In search of the right solution, THK tried to adjust the machines on a daily basis, fine-tuning feed rates and revolutions per minute (RPM). The team also tried out different inserts and geometries from a couple of tool suppliers, but nothing hit the mark. That was until THK turned to Sandvik Coromant.
Part of the global industrial engineering group Sandvik, Sandvik Coromant is at the forefront of manufacturing tools, machining solutions, and knowledge that drive industry standards and innovations demanded by the metalworking industry now and into the next industrial era. Educational support, extensive R&D investment, and strong customer partnerships ensure the development of machining technologies that change, lead and drive the future of manufacturing.
Sandvik Coromant, to resolve the conundrums of THK added two high-performing carbide insert grades, GC4415, and GC4425, to its existing range at the end of 2020. The inserts have a broad range of applications and are recommended for both continuous and interrupted cuts. While GC4425 delivers improved wear resistance, heat resistance, and toughness, GC4415 complements GC4425 where enhanced performance and better heat resistance are needed. For THK Rhythm, GC4415 was a fitting addition to its machining process.
Both grades contain the second-generation Inveio® coating technology. “What makes this tool coating particularly unique is that it can be examined at the microscopic level,” explained Rolf Olofsson, product manager at Sandvik Coromant. The material’s surface has a unidirectional crystal orientation. Each crystal lines up towards the cutting edge, creating a strong barrier that improves crater and flank wear resistance. Heat is also led away from the cutting zone more quickly, which keeps the cutting edge in shape for a longer time.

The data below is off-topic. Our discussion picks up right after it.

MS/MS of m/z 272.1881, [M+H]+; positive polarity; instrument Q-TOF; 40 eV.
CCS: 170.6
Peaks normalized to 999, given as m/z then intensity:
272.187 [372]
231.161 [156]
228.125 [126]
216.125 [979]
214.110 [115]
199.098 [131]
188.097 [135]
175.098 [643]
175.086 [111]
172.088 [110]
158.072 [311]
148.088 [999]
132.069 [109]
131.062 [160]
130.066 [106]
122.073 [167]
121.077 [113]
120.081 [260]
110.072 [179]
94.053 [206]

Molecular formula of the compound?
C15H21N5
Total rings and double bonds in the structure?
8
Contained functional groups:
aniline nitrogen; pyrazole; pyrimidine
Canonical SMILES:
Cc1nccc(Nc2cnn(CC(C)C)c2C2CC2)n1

“GC4415 and GC4425 can machine a larger number of pieces, while contributing towards extended tool life, eliminating sudden breakages and reducing reworking and scrap. For THK, the GC4415 insert is the remedy to its turning troubles,” continued Olofsson.
Since introducing GC4415 to its machining operations, THK has seen shop floor productivity change for the better. In fact, because it runs at higher cutting rates, THK witnessed an 11% increase in productivity as soon as operators started using the insert. During the first four months of 2021, THK used roughly 3,800 inserts of their previously-favored grade. When the GC4415 grade was introduced in May 2021, the workshop used just 3,000 of the new inserts in the same timeframe — an 18% decrease in the number of inserts used, dramatically improving overall cost-per-part.
Change isn’t just about numbers. “On the shop floor, our operators are happier as they can focus on loading parts and not having to worry about frequent tool changes or chip jams,” concluded Dabrowski. “The new grade has helped save 194 hours of production time per year. Thanks to GC4415, the THK Rhythm workshop now experiences far less downtime and more reliable production.”
Following the success of the GC4415 insert grade in machining vehicle front lower tension arms, THK Rhythm now plans to test and introduce the grade in other parts of its production line, such as ball studs and ball joints.
The THK Rhythm automotive plant specializes in suspension components found in vehicles worldwide. When reaching productivity targets and controlling costs was a challenge for the company, it turned to Sandvik Coromant and its steel turning inserts. Before, tool failure was a frequent challenge for THK. Now, with the GC4415 steel turning insert, THK has witnessed an eleven percent increase in productivity and an 18 percent decrease in the number of inserts it needs to use. To tackle more such issues that you face at your workshop with the help of Coromant’s range of steel turning grades that can transform your machining process visit here: www.sandvik.coromant.com.